Steel Anderson a student at MSU, who happens to be a good friend of mine, posted a simple picture on The Humane Society's Facebook page last and got a huge response.
The photo is of a man carrying a calf in the middle of a winter storm.. Something most ranchers do every year.
Steel posted this under the photo, "I'm not sure why ranchers and farmers are demonized by your organization... but here is a photo to prove how much we love our animals and are very concerned about animal welfare. We are dedicated individuals who love what we do. So the next time you attempt to falsely criticize us, refer back to this photo to remind yourselves who we are!"
This photo went viral in the first few hours!
It got people talking, they were asking questions, stating concerns and making conversations with us, the producers. Yes, if you read all the comment (which I have) people tend to refer back to the profit stand point often. Saying things similar to, he wouldn't care of that calf if it didn't make a profit. We have to make money BUT if we wanted to get rich quick, ranching is not the lifestyle we would have picked.
But the moral of the story is to share your story if you are a producer or ask questions if you are a consumer. We care about each and every calf, lamb, foal etc!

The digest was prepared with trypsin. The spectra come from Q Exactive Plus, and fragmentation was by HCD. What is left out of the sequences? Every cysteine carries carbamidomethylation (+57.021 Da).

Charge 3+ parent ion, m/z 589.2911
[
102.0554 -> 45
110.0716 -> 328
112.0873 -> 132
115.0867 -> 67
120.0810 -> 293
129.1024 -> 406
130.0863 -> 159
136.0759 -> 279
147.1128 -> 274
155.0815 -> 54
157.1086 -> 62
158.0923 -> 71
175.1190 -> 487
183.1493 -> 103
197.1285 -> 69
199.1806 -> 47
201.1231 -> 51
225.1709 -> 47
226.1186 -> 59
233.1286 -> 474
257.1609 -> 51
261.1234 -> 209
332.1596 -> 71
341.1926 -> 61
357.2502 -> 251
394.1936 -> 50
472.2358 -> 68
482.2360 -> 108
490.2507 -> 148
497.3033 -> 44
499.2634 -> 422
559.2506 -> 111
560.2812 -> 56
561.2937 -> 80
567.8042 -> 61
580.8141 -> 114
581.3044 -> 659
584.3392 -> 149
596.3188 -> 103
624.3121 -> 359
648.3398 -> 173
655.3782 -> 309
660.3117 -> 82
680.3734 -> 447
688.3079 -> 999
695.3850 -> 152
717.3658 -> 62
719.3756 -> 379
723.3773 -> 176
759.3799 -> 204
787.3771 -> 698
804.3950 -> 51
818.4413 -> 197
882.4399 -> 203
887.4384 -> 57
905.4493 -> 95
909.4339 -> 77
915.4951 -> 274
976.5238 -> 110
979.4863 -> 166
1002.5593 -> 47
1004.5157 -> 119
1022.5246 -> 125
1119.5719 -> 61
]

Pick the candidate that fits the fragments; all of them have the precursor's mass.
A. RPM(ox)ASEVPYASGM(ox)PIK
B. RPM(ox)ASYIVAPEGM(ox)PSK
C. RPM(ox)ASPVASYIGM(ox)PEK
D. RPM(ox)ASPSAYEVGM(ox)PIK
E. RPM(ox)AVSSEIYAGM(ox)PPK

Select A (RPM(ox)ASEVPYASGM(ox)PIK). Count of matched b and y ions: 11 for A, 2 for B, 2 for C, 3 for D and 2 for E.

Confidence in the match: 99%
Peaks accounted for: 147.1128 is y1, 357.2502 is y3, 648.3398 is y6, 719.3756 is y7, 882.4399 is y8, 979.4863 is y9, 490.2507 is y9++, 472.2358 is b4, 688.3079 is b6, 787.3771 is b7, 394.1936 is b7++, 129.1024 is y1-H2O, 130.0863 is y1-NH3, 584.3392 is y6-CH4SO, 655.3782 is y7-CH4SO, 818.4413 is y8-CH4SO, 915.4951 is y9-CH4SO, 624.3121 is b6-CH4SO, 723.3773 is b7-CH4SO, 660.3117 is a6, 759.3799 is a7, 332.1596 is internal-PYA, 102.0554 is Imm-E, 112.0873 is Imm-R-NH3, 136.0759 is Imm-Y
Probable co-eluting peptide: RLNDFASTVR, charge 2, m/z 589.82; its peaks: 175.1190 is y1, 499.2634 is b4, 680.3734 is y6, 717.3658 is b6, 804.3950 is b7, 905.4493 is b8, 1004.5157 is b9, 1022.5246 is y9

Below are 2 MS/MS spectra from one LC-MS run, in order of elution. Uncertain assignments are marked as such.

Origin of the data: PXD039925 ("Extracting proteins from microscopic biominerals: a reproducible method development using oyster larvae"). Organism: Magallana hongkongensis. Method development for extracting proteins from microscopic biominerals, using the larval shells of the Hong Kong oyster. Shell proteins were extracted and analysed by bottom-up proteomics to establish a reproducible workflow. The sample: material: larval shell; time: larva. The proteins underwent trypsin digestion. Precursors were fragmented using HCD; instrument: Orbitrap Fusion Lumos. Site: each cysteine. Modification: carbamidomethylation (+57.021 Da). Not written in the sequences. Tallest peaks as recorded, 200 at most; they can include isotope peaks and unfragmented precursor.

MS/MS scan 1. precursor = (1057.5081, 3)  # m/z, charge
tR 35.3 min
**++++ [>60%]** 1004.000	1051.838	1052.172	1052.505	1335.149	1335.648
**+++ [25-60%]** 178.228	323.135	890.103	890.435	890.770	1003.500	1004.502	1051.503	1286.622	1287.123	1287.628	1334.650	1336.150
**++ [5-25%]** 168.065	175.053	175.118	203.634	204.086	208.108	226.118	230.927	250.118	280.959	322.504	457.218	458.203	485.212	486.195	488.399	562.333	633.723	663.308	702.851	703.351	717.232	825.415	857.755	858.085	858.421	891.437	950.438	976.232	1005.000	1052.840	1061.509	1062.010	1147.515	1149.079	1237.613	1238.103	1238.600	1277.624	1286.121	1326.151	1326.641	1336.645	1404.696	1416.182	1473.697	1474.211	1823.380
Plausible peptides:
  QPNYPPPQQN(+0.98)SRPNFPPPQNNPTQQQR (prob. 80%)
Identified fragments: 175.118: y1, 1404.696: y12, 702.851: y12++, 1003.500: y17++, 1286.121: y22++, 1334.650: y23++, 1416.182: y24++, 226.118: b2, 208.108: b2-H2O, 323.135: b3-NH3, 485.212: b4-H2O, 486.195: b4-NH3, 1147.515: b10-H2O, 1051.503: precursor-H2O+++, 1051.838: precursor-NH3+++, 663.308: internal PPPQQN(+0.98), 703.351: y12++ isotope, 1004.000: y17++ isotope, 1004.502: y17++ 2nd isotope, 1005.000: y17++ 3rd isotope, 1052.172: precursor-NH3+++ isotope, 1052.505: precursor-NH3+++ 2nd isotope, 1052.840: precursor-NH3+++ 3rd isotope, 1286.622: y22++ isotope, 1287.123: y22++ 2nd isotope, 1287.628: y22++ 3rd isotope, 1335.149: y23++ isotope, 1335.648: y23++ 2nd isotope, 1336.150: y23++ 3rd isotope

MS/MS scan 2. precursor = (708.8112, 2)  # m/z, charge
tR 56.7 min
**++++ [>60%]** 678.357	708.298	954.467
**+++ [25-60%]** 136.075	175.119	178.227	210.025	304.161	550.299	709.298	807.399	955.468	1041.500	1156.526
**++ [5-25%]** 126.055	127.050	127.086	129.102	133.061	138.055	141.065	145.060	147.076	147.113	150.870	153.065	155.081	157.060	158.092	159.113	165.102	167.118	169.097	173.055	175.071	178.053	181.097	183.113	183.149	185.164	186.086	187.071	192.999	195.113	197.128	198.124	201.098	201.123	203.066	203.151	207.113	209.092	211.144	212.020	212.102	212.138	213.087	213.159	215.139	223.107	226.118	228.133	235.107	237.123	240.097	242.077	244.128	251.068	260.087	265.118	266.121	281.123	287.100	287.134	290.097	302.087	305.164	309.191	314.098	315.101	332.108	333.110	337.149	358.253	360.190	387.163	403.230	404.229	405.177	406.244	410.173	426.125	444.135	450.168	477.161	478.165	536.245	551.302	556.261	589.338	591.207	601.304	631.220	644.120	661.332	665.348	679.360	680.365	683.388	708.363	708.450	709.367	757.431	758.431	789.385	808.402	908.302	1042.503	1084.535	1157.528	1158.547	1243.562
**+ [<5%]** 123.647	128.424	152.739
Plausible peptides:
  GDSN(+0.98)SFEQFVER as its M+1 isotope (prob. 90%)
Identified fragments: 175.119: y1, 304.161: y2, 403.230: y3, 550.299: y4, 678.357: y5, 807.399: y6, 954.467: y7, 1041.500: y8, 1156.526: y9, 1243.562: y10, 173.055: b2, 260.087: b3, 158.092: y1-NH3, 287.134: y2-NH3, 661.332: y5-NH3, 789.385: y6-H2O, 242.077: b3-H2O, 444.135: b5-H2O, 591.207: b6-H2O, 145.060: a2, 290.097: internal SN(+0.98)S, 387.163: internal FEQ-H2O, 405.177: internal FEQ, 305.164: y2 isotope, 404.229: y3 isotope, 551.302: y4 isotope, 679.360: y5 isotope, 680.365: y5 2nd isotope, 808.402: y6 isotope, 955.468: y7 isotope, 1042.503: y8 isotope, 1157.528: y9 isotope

Check out Steel on Northern Ag network discussing this photo.
Northern Ag Network
Monday, April 22, 2013
Wednesday, April 10, 2013
Papa. Grandpa. Rancher. Caretaker. Best friend.
All of these define my Papa.
The theme of the 83rd Annual Montana State Convention was "Leave a Legacy", as we headed home onSaturday, I couldn't help but think of the legacy my Grandpa passed on to me. He owned and operated the biggest ranch in the state of North Dakota. He was featured in theAmerican Hereford Journal multiple times. He taught me to appreciate all of theblessings I have been given. He taught me to work hard and make my cattle thebest they can be. As Papa approached the end of his life, he was diagnosed withALS. This disease didn’t have any effect upon his mind. Although papa had todiscontinue working with his cattle, he didn’t refrain himself from encouragingme to continue the legacy he had started. He would always involve himself in conversationsthat included ranching, cattle, or his favorite breed- Herefords. My papa truly left a legacy.
How are you leaving your legacy?